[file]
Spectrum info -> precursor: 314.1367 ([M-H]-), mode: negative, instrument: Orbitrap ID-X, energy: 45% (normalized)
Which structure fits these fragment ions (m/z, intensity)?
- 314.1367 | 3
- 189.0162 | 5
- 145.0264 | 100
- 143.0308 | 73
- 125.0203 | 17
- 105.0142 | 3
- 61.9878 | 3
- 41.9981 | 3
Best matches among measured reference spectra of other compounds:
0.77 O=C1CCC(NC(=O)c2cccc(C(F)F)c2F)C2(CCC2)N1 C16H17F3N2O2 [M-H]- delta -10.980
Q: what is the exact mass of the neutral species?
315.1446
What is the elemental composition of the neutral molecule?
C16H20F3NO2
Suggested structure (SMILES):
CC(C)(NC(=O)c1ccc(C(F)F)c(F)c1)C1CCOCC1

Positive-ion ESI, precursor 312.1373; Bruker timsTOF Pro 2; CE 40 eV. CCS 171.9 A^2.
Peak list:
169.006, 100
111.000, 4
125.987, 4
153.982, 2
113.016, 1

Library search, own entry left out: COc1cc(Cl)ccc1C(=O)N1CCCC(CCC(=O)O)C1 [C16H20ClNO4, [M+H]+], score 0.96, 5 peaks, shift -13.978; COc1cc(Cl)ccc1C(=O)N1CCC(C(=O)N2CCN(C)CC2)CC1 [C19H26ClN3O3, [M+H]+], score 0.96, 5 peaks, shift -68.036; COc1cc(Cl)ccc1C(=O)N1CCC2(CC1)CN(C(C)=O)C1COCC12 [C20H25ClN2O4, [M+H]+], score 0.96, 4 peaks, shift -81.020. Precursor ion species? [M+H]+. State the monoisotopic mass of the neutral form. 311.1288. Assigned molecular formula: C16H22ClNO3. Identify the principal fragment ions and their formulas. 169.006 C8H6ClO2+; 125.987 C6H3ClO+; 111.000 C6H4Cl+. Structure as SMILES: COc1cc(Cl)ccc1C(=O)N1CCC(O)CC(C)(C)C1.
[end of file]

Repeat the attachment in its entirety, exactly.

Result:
Spectrum info -> precursor: 314.1367 ([M-H]-), mode: negative, instrument: Orbitrap ID-X, energy: 45% (normalized)
Which structure fits these fragment ions (m/z, intensity)?
- 314.1367 | 3
- 189.0162 | 5
- 145.0264 | 100
- 143.0308 | 73
- 125.0203 | 17
- 105.0142 | 3
- 61.9878 | 3
- 41.9981 | 3
Best matches among measured reference spectra of other compounds:
0.77 O=C1CCC(NC(=O)c2cccc(C(F)F)c2F)C2(CCC2)N1 C16H17F3N2O2 [M-H]- delta -10.980
Q: what is the exact mass of the neutral species?
315.1446
What is the elemental composition of the neutral molecule?
C16H20F3NO2
Suggested structure (SMILES):
CC(C)(NC(=O)c1ccc(C(F)F)c(F)c1)C1CCOCC1

Positive-ion ESI, precursor 312.1373; Bruker timsTOF Pro 2; CE 40 eV. CCS 171.9 A^2.
Peak list:
169.006, 100
111.000, 4
125.987, 4
153.982, 2
113.016, 1

Library search, own entry left out: COc1cc(Cl)ccc1C(=O)N1CCCC(CCC(=O)O)C1 [C16H20ClNO4, [M+H]+], score 0.96, 5 peaks, shift -13.978; COc1cc(Cl)ccc1C(=O)N1CCC(C(=O)N2CCN(C)CC2)CC1 [C19H26ClN3O3, [M+H]+], score 0.96, 5 peaks, shift -68.036; COc1cc(Cl)ccc1C(=O)N1CCC2(CC1)CN(C(C)=O)C1COCC12 [C20H25ClN2O4, [M+H]+], score 0.96, 4 peaks, shift -81.020. Precursor ion species? [M+H]+. State the monoisotopic mass of the neutral form. 311.1288. Assigned molecular formula: C16H22ClNO3. Identify the principal fragment ions and their formulas. 169.006 C8H6ClO2+; 125.987 C6H3ClO+; 111.000 C6H4Cl+. Structure as SMILES: COc1cc(Cl)ccc1C(=O)N1CCC(O)CC(C)(C)C1.